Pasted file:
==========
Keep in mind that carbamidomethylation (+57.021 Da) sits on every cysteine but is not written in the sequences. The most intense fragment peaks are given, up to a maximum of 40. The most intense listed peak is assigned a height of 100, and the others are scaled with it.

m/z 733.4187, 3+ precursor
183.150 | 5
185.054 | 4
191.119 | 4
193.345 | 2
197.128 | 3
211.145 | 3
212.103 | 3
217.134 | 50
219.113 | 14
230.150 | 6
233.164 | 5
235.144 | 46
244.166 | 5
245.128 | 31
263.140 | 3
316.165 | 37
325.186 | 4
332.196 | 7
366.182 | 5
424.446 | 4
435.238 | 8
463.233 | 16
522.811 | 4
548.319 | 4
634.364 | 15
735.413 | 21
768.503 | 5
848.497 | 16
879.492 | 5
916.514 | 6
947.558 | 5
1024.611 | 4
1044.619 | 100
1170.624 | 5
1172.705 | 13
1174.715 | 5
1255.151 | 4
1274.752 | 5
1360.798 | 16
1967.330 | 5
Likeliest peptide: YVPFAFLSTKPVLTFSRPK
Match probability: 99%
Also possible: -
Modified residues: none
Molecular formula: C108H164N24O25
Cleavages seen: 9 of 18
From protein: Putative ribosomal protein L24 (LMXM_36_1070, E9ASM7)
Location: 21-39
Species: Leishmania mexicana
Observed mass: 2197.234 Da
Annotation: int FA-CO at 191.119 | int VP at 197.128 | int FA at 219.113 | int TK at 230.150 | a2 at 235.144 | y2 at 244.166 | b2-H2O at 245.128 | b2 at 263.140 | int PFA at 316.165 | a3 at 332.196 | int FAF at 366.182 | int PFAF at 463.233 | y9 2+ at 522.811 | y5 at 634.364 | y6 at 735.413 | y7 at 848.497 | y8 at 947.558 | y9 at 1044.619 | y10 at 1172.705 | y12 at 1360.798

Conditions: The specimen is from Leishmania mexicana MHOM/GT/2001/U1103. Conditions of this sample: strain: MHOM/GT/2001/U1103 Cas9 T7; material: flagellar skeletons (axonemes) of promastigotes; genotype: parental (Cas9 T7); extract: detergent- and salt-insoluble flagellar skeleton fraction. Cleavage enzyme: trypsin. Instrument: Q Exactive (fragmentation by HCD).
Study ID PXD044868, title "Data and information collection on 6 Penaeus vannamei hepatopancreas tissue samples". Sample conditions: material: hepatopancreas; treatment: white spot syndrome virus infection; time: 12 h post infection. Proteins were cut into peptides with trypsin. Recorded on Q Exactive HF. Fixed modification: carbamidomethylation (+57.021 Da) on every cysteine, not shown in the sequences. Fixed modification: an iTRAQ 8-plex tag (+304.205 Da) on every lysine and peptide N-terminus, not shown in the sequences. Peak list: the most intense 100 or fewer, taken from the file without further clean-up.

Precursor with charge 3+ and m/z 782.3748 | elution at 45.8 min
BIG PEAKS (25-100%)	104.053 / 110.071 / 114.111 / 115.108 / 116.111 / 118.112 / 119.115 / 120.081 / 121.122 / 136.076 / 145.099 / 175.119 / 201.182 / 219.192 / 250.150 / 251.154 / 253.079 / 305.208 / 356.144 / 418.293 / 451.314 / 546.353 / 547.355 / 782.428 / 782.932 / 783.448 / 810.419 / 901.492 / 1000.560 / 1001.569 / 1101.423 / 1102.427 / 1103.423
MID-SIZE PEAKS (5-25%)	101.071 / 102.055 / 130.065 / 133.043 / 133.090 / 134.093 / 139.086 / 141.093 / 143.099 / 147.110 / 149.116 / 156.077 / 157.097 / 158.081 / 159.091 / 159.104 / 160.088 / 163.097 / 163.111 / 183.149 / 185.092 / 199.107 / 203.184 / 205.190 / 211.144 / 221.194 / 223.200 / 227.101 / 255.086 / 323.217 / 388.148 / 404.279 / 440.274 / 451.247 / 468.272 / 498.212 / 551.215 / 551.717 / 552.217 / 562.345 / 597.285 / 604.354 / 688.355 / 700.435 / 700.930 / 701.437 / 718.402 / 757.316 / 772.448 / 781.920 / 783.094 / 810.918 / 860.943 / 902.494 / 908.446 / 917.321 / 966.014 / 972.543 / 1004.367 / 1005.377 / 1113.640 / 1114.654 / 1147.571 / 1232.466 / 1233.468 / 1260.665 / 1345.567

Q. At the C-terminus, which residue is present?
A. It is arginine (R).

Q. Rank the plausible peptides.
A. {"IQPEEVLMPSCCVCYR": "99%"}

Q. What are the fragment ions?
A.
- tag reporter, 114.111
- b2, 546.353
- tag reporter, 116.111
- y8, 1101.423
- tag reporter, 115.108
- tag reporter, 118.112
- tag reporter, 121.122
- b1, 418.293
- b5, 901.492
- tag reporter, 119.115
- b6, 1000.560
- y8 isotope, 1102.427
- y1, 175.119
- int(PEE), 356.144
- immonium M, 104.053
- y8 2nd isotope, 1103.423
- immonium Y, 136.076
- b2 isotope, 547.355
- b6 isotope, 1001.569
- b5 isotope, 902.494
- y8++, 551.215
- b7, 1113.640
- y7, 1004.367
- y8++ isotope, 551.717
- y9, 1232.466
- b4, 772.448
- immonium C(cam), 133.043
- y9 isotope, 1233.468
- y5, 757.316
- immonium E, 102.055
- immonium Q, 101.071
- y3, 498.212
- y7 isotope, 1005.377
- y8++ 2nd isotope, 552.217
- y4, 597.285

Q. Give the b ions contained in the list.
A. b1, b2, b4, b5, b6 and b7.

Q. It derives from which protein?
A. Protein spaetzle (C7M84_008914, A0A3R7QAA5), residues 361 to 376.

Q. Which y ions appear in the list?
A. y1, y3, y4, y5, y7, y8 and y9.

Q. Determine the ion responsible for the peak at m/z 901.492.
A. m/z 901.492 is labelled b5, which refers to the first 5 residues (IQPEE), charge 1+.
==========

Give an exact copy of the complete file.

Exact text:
Keep in mind that carbamidomethylation (+57.021 Da) sits on every cysteine but is not written in the sequences. The most intense fragment peaks are given, up to a maximum of 40. The most intense listed peak is assigned a height of 100, and the others are scaled with it.

m/z 733.4187, 3+ precursor
183.150 | 5
185.054 | 4
191.119 | 4
193.345 | 2
197.128 | 3
211.145 | 3
212.103 | 3
217.134 | 50
219.113 | 14
230.150 | 6
233.164 | 5
235.144 | 46
244.166 | 5
245.128 | 31
263.140 | 3
316.165 | 37
325.186 | 4
332.196 | 7
366.182 | 5
424.446 | 4
435.238 | 8
463.233 | 16
522.811 | 4
548.319 | 4
634.364 | 15
735.413 | 21
768.503 | 5
848.497 | 16
879.492 | 5
916.514 | 6
947.558 | 5
1024.611 | 4
1044.619 | 100
1170.624 | 5
1172.705 | 13
1174.715 | 5
1255.151 | 4
1274.752 | 5
1360.798 | 16
1967.330 | 5
Likeliest peptide: YVPFAFLSTKPVLTFSRPK
Match probability: 99%
Also possible: -
Modified residues: none
Molecular formula: C108H164N24O25
Cleavages seen: 9 of 18
From protein: Putative ribosomal protein L24 (LMXM_36_1070, E9ASM7)
Location: 21-39
Species: Leishmania mexicana
Observed mass: 2197.234 Da
Annotation: int FA-CO at 191.119 | int VP at 197.128 | int FA at 219.113 | int TK at 230.150 | a2 at 235.144 | y2 at 244.166 | b2-H2O at 245.128 | b2 at 263.140 | int PFA at 316.165 | a3 at 332.196 | int FAF at 366.182 | int PFAF at 463.233 | y9 2+ at 522.811 | y5 at 634.364 | y6 at 735.413 | y7 at 848.497 | y8 at 947.558 | y9 at 1044.619 | y10 at 1172.705 | y12 at 1360.798

Conditions: The specimen is from Leishmania mexicana MHOM/GT/2001/U1103. Conditions of this sample: strain: MHOM/GT/2001/U1103 Cas9 T7; material: flagellar skeletons (axonemes) of promastigotes; genotype: parental (Cas9 T7); extract: detergent- and salt-insoluble flagellar skeleton fraction. Cleavage enzyme: trypsin. Instrument: Q Exactive (fragmentation by HCD).
Study ID PXD044868, title "Data and information collection on 6 Penaeus vannamei hepatopancreas tissue samples". Sample conditions: material: hepatopancreas; treatment: white spot syndrome virus infection; time: 12 h post infection. Proteins were cut into peptides with trypsin. Recorded on Q Exactive HF. Fixed modification: carbamidomethylation (+57.021 Da) on every cysteine, not shown in the sequences. Fixed modification: an iTRAQ 8-plex tag (+304.205 Da) on every lysine and peptide N-terminus, not shown in the sequences. Peak list: the most intense 100 or fewer, taken from the file without further clean-up.

Precursor with charge 3+ and m/z 782.3748 | elution at 45.8 min
BIG PEAKS (25-100%)	104.053 / 110.071 / 114.111 / 115.108 / 116.111 / 118.112 / 119.115 / 120.081 / 121.122 / 136.076 / 145.099 / 175.119 / 201.182 / 219.192 / 250.150 / 251.154 / 253.079 / 305.208 / 356.144 / 418.293 / 451.314 / 546.353 / 547.355 / 782.428 / 782.932 / 783.448 / 810.419 / 901.492 / 1000.560 / 1001.569 / 1101.423 / 1102.427 / 1103.423
MID-SIZE PEAKS (5-25%)	101.071 / 102.055 / 130.065 / 133.043 / 133.090 / 134.093 / 139.086 / 141.093 / 143.099 / 147.110 / 149.116 / 156.077 / 157.097 / 158.081 / 159.091 / 159.104 / 160.088 / 163.097 / 163.111 / 183.149 / 185.092 / 199.107 / 203.184 / 205.190 / 211.144 / 221.194 / 223.200 / 227.101 / 255.086 / 323.217 / 388.148 / 404.279 / 440.274 / 451.247 / 468.272 / 498.212 / 551.215 / 551.717 / 552.217 / 562.345 / 597.285 / 604.354 / 688.355 / 700.435 / 700.930 / 701.437 / 718.402 / 757.316 / 772.448 / 781.920 / 783.094 / 810.918 / 860.943 / 902.494 / 908.446 / 917.321 / 966.014 / 972.543 / 1004.367 / 1005.377 / 1113.640 / 1114.654 / 1147.571 / 1232.466 / 1233.468 / 1260.665 / 1345.567

Q. At the C-terminus, which residue is present?
A. It is arginine (R).

Q. Rank the plausible peptides.
A. {"IQPEEVLMPSCCVCYR": "99%"}

Q. What are the fragment ions?
A.
- tag reporter, 114.111
- b2, 546.353
- tag reporter, 116.111
- y8, 1101.423
- tag reporter, 115.108
- tag reporter, 118.112
- tag reporter, 121.122
- b1, 418.293
- b5, 901.492
- tag reporter, 119.115
- b6, 1000.560
- y8 isotope, 1102.427
- y1, 175.119
- int(PEE), 356.144
- immonium M, 104.053
- y8 2nd isotope, 1103.423
- immonium Y, 136.076
- b2 isotope, 547.355
- b6 isotope, 1001.569
- b5 isotope, 902.494
- y8++, 551.215
- b7, 1113.640
- y7, 1004.367
- y8++ isotope, 551.717
- y9, 1232.466
- b4, 772.448
- immonium C(cam), 133.043
- y9 isotope, 1233.468
- y5, 757.316
- immonium E, 102.055
- immonium Q, 101.071
- y3, 498.212
- y7 isotope, 1005.377
- y8++ 2nd isotope, 552.217
- y4, 597.285

Q. Give the b ions contained in the list.
A. b1, b2, b4, b5, b6 and b7.

Q. It derives from which protein?
A. Protein spaetzle (C7M84_008914, A0A3R7QAA5), residues 361 to 376.

Q. Which y ions appear in the list?
A. y1, y3, y4, y5, y7, y8 and y9.

Q. Determine the ion responsible for the peak at m/z 901.492.
A. m/z 901.492 is labelled b5, which refers to the first 5 residues (IQPEE), charge 1+.